Self Publishing vs Traditional – How to Choose the Best One for your Book

Updated: Feb 24

In my work as a book publisher and book marketing consultant, I’m often asked: “what is the best publishing model?” It’s an important question. After all, if you’ve responded to the calling of being an author, then you want it to give your book the best possible chance to succeed.

self publishing vs traditional

Both experienced authors and first-timers search for publishing options in a variety of ways. There are a ton of choices to consider, and researching them can be overwhelming.

By popular demand, here is an overview of the three major types of publishing methods:

  1. Traditional
  2. Self-Publishing
  3. Assisted Self-Publishing

Each publishing option has its merits. Naturally, the one you choose has to fit your needs most intelligently while serving the mission of your writing or speaking business. With that in mind, here is a review of the three options:

Self-Publishing Overview

This option is best for experienced authors who are good at everything and like to retain control. On the upside, it takes only three to six months to publish your book, and you retain ownership of your intellectual property.

But there is a downside. As the author and publisher, you assume the cost of editing, cover design, and interior layout. Physical books that have printed cannot be returned, and the price per book is high if you choose print-on-demand services.

The deeper concern, however, is that most bookstores won’t carry self-published books. Most authors discover this “gotcha” after they’ve published with CreateSpace or similar services. This shrinks your potential considerably, as 85% of books are sold outside of Amazon.com. Being locked-out of traditional bookstores also leaves you with fewer marketing choices.

If you’re into the DIY thing – including lots of guess work, learning new software and a few costly fumbles – you may want to choose the self-publishing option. Recognize that these activities will take a bite out of your marketing, speaking and writing time.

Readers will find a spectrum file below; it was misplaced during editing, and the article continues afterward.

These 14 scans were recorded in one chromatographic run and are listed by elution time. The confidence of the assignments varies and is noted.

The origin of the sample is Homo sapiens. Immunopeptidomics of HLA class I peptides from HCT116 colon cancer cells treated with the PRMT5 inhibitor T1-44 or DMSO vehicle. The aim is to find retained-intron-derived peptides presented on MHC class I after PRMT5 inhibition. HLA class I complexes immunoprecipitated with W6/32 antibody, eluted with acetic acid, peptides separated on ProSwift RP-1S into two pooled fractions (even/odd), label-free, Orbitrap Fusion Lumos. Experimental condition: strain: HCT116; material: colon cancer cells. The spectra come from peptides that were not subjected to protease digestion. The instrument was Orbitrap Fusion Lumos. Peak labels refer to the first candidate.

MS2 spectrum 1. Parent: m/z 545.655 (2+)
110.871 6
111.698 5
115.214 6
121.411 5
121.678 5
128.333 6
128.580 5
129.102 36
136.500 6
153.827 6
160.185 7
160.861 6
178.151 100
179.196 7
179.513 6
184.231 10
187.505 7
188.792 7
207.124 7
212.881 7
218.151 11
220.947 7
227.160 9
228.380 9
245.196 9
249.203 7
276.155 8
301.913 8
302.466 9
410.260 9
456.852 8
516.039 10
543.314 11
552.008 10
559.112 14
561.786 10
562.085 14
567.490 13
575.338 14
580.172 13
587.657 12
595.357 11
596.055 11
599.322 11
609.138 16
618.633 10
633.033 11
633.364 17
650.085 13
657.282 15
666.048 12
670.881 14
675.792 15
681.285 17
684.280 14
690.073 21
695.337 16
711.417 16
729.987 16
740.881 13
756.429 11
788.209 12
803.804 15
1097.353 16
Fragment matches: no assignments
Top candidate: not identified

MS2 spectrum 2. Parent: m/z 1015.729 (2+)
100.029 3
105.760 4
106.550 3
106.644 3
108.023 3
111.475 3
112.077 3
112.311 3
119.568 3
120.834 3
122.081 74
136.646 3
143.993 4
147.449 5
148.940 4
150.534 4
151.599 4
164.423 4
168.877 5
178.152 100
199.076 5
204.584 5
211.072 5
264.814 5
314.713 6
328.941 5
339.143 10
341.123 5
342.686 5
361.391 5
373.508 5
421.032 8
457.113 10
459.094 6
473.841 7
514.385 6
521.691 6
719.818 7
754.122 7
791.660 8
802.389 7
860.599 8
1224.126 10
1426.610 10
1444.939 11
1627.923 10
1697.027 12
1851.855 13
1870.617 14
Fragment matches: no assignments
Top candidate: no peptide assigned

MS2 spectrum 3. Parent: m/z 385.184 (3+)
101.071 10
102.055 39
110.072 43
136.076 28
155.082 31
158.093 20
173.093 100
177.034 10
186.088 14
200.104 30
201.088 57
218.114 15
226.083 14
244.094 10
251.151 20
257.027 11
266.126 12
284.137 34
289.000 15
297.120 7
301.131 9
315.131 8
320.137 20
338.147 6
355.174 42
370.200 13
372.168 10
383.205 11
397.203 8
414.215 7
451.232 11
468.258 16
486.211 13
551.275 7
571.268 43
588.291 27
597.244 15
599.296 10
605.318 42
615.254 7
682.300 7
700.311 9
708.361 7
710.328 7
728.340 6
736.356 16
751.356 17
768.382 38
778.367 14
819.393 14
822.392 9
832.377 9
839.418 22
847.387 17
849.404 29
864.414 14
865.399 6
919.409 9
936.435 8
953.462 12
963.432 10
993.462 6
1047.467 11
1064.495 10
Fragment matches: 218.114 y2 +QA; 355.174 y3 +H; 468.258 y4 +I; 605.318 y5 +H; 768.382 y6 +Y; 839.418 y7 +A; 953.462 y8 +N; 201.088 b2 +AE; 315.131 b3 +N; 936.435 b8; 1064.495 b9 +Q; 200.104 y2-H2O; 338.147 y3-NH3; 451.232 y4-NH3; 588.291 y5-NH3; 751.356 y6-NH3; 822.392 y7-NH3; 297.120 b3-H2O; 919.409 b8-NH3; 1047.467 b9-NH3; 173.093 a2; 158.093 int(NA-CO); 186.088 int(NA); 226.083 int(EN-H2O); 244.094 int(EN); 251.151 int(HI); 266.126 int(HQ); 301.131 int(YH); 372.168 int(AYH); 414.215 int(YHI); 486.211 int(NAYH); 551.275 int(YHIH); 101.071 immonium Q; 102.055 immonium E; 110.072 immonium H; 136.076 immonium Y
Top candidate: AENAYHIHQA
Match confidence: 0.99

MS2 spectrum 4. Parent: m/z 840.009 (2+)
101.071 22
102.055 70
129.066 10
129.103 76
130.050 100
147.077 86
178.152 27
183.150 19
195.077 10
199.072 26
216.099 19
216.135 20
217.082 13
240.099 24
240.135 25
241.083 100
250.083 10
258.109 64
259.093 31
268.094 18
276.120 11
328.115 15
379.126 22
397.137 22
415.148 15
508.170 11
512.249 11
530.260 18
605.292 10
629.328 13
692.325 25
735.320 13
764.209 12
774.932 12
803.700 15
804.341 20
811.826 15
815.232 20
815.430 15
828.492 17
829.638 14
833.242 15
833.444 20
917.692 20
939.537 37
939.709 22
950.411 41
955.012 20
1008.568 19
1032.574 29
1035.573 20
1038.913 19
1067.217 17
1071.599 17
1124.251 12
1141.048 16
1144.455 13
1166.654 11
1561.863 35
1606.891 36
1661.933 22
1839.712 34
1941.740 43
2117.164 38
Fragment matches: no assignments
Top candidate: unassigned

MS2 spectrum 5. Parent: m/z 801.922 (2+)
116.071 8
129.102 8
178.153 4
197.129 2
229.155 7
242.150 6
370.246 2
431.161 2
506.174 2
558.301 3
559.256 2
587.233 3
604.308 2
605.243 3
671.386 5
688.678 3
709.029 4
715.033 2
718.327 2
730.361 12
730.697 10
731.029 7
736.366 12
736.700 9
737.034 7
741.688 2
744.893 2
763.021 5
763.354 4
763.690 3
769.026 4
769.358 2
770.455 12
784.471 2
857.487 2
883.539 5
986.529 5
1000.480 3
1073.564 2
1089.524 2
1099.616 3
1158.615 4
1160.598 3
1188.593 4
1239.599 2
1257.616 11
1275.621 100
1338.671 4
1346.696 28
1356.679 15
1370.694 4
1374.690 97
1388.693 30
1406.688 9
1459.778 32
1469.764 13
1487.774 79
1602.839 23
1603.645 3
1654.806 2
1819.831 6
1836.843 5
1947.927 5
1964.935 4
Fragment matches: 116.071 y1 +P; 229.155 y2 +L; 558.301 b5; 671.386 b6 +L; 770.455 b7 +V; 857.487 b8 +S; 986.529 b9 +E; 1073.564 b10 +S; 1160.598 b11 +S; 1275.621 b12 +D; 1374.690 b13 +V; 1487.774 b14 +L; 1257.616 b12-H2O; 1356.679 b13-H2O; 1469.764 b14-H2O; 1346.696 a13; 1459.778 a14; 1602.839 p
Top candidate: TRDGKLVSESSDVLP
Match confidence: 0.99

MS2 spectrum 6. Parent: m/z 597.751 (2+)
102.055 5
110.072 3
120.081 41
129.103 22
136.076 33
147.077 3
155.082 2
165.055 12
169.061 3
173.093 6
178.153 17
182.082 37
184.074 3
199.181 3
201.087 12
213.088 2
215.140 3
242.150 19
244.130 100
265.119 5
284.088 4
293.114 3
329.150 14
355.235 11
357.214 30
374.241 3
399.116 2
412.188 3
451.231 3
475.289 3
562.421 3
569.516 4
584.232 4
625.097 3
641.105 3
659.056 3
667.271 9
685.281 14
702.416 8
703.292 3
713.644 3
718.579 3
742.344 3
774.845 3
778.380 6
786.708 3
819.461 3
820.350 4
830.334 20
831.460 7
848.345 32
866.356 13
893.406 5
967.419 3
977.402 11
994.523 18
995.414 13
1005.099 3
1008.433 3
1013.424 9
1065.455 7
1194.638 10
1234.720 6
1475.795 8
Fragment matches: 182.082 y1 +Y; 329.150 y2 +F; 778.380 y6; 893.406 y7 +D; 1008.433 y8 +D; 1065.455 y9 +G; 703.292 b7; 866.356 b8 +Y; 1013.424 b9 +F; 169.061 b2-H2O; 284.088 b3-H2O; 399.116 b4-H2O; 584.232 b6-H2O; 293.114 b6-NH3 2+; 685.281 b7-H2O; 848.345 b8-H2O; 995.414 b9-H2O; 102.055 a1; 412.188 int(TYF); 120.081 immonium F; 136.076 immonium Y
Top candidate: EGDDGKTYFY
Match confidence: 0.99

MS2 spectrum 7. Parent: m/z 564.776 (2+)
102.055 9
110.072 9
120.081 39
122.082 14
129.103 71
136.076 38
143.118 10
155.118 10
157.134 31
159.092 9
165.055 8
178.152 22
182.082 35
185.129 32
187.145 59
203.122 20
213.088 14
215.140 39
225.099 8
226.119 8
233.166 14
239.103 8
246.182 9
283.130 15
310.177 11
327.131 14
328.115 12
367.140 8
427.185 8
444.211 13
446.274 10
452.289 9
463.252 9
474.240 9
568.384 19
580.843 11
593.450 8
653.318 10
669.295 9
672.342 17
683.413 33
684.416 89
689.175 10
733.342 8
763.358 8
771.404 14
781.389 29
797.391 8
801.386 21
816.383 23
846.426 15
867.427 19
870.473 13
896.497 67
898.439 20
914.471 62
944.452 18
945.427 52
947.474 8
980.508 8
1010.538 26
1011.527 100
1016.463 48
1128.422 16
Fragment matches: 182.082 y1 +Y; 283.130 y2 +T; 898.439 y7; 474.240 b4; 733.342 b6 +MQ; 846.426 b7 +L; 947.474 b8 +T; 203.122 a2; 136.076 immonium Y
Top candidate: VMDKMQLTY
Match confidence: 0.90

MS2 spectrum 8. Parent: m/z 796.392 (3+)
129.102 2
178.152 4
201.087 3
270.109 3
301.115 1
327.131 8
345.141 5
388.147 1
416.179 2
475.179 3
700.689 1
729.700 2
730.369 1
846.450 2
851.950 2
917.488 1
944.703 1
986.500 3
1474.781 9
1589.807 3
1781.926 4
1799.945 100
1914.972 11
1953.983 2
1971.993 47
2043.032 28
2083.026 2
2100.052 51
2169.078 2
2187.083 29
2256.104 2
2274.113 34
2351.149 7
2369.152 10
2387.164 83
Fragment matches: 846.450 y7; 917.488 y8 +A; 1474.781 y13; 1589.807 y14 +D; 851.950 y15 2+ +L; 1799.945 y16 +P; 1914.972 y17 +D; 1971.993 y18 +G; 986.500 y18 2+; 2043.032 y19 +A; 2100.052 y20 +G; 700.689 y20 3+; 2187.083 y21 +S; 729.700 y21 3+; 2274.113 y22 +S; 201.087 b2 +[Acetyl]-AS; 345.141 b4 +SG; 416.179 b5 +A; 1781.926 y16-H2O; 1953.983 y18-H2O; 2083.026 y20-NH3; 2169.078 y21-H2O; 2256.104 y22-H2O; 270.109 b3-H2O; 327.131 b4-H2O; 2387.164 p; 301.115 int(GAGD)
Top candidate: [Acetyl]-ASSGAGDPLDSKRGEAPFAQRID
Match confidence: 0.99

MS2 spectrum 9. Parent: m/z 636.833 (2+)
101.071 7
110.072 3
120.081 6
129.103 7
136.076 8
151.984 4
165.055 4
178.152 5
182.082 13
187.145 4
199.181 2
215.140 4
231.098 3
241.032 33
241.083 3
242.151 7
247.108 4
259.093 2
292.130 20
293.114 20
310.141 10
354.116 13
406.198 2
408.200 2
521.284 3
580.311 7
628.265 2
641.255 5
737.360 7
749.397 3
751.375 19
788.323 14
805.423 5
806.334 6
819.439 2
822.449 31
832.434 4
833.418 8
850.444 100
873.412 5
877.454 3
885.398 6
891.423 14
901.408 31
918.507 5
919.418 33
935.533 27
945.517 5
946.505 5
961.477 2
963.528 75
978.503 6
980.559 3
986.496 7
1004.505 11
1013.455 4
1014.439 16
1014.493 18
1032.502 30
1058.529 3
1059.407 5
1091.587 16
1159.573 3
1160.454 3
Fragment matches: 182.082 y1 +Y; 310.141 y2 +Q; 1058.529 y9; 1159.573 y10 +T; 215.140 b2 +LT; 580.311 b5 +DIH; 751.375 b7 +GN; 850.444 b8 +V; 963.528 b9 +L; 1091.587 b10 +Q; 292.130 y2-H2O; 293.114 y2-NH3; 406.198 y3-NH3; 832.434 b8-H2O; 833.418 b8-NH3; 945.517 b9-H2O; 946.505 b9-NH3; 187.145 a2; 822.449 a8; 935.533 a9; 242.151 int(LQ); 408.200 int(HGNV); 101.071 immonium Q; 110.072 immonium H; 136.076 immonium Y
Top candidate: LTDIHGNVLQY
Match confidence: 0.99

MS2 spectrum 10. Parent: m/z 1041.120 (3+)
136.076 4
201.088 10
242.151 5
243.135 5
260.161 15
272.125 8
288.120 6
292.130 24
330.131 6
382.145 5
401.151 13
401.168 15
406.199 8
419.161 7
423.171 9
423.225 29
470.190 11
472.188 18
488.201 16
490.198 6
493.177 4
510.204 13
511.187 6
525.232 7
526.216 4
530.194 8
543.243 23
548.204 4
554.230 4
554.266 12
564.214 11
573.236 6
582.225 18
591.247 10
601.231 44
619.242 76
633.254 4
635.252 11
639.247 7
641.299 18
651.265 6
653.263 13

Traditional Book Publishing Overview

Traditional book publishing plays the glamour card.

This is the typical scenario where the author finds an agent, and the agent shops the finished manuscript to the dozens of publishing houses where they have connections. Finally, one editor falls in love with the book, catches hold of the vision, and promises to turn the author into a star.

The publisher takes control of all the design and editing, along with full retail distribution, book trade advertising, and confident pricing. There’s celebratory champagne followed by meetings, lots of back and forth, editing, rewrites and delays.

In fact, putting a book into the marketplace through traditional publishing takes between eighteen and thirty months. That’s almost three years. No lie! By the time your book hits the shelves, you’ve (hopefully) written your second book required by contract.

What does a publisher do?

What does a publisher do, you ask? Well, at this stage, the publisher now owns your book.

You’ve sold it to them for an advance on royalties, and you may never see another dime if it doesn’t take off in the first 90 days. Oh, and by the way, you are responsible for 100% of the marketing for your book; you won’t get much help from the publisher unless your first book was a smashing success. Some publishers offer the services of a speakers bureau and public relations services if you’re in the top 5% of their catalogs such as J.K. Rowling, Dan Brown or Stephen King.

Traditional publishing isn’t necessarily the best answer if you’re concerned about copyright restrictions, movie rights and flexibility with your intellectual property. This is the reason self-publishing has become popular in recent years, despite the drawbacks on publishing your book yourself.

But there is a third publishing option, one that combines the best of both worlds.

Hybrid Publishing Overview

One company offering the hybrid model is Made for Success Publishing, which was designed for speakers and authors who want to play a bigger game. This means publishing a book is not just another product launch. The book’s mission is to establish a national presence for the author.

In reality, hybrid publishing provides the best of traditional and self-publishing models. Printed books are returnable, and a variety of book derivatives are published (like audiobooks).

In this model, authors benefit from expertise with elements like cover design, editing, book formatting, distribution and marketing recommendations. For some authors who speak, a high performing book can make the difference in adding another $5,000 to their speaking fees.

In today’s book publishing environment, just getting a book printed is not enough due to the increasingly competitive nature of the book industry. As you may have inferred, I have a bias towards the hybrid option. That’s because it is designed to leverage the best of both worlds; offering the author control over their work while capitalizing on the full opportunities in the marketplace.

Enjoy the journey as you research these publishing options.

Bryan Heathman is the CEO of Made for Success Publishing and the author of #1 Best Seller: Book Marketing Reinvented, a book for authors with his best-selling book launch formula. Bryan’s Fortune 500 experience includes Microsoft, Eastman Kodak and Xerox.